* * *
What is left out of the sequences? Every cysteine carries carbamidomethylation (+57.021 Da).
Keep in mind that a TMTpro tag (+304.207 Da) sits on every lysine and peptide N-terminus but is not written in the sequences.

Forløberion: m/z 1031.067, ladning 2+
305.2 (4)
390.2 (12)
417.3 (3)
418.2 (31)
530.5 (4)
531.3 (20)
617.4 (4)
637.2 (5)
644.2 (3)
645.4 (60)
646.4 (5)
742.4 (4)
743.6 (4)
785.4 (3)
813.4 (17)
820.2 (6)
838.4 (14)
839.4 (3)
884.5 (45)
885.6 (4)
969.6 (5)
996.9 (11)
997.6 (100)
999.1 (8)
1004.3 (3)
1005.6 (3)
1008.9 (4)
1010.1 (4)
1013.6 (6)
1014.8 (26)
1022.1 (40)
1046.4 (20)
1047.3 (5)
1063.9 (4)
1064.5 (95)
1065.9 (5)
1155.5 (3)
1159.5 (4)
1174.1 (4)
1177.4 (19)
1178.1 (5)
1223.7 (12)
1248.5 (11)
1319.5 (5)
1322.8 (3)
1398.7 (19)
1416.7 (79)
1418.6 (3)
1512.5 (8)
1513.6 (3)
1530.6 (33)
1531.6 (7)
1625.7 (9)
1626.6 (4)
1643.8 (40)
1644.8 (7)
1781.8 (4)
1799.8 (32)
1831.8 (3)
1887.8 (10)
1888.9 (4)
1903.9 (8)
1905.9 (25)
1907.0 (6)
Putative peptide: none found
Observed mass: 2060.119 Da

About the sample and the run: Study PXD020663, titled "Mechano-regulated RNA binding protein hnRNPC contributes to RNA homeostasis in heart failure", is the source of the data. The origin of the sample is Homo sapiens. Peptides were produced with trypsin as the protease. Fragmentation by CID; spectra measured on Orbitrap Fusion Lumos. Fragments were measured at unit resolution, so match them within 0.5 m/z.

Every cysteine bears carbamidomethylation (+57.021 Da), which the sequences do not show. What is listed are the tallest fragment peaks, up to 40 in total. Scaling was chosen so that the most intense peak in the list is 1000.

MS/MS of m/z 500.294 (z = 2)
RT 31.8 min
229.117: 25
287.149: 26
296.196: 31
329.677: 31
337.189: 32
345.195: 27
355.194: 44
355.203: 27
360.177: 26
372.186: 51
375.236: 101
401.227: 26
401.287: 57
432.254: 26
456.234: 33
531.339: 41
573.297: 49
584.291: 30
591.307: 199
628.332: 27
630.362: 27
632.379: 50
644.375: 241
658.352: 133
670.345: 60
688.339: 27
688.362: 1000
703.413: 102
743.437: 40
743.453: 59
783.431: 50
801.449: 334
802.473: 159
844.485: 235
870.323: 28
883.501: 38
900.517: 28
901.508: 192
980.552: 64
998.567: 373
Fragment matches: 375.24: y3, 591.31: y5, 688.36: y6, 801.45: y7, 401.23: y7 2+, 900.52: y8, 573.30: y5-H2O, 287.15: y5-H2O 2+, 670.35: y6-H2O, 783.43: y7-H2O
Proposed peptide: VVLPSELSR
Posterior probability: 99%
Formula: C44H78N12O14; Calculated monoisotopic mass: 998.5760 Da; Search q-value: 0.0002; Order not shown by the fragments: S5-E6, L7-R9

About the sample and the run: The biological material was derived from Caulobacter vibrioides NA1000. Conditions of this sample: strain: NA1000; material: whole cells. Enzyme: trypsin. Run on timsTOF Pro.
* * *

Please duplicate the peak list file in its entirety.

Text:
What is left out of the sequences? Every cysteine carries carbamidomethylation (+57.021 Da).
Keep in mind that a TMTpro tag (+304.207 Da) sits on every lysine and peptide N-terminus but is not written in the sequences.

Forløberion: m/z 1031.067, ladning 2+
305.2 (4)
390.2 (12)
417.3 (3)
418.2 (31)
530.5 (4)
531.3 (20)
617.4 (4)
637.2 (5)
644.2 (3)
645.4 (60)
646.4 (5)
742.4 (4)
743.6 (4)
785.4 (3)
813.4 (17)
820.2 (6)
838.4 (14)
839.4 (3)
884.5 (45)
885.6 (4)
969.6 (5)
996.9 (11)
997.6 (100)
999.1 (8)
1004.3 (3)
1005.6 (3)
1008.9 (4)
1010.1 (4)
1013.6 (6)
1014.8 (26)
1022.1 (40)
1046.4 (20)
1047.3 (5)
1063.9 (4)
1064.5 (95)
1065.9 (5)
1155.5 (3)
1159.5 (4)
1174.1 (4)
1177.4 (19)
1178.1 (5)
1223.7 (12)
1248.5 (11)
1319.5 (5)
1322.8 (3)
1398.7 (19)
1416.7 (79)
1418.6 (3)
1512.5 (8)
1513.6 (3)
1530.6 (33)
1531.6 (7)
1625.7 (9)
1626.6 (4)
1643.8 (40)
1644.8 (7)
1781.8 (4)
1799.8 (32)
1831.8 (3)
1887.8 (10)
1888.9 (4)
1903.9 (8)
1905.9 (25)
1907.0 (6)
Putative peptide: none found
Observed mass: 2060.119 Da

About the sample and the run: Study PXD020663, titled "Mechano-regulated RNA binding protein hnRNPC contributes to RNA homeostasis in heart failure", is the source of the data. The origin of the sample is Homo sapiens. Peptides were produced with trypsin as the protease. Fragmentation by CID; spectra measured on Orbitrap Fusion Lumos. Fragments were measured at unit resolution, so match them within 0.5 m/z.

Every cysteine bears carbamidomethylation (+57.021 Da), which the sequences do not show. What is listed are the tallest fragment peaks, up to 40 in total. Scaling was chosen so that the most intense peak in the list is 1000.

MS/MS of m/z 500.294 (z = 2)
RT 31.8 min
229.117: 25
287.149: 26
296.196: 31
329.677: 31
337.189: 32
345.195: 27
355.194: 44
355.203: 27
360.177: 26
372.186: 51
375.236: 101
401.227: 26
401.287: 57
432.254: 26
456.234: 33
531.339: 41
573.297: 49
584.291: 30
591.307: 199
628.332: 27
630.362: 27
632.379: 50
644.375: 241
658.352: 133
670.345: 60
688.339: 27
688.362: 1000
703.413: 102
743.437: 40
743.453: 59
783.431: 50
801.449: 334
802.473: 159
844.485: 235
870.323: 28
883.501: 38
900.517: 28
901.508: 192
980.552: 64
998.567: 373
Fragment matches: 375.24: y3, 591.31: y5, 688.36: y6, 801.45: y7, 401.23: y7 2+, 900.52: y8, 573.30: y5-H2O, 287.15: y5-H2O 2+, 670.35: y6-H2O, 783.43: y7-H2O
Proposed peptide: VVLPSELSR
Posterior probability: 99%
Formula: C44H78N12O14; Calculated monoisotopic mass: 998.5760 Da; Search q-value: 0.0002; Order not shown by the fragments: S5-E6, L7-R9

About the sample and the run: The biological material was derived from Caulobacter vibrioides NA1000. Conditions of this sample: strain: NA1000; material: whole cells. Enzyme: trypsin. Run on timsTOF Pro.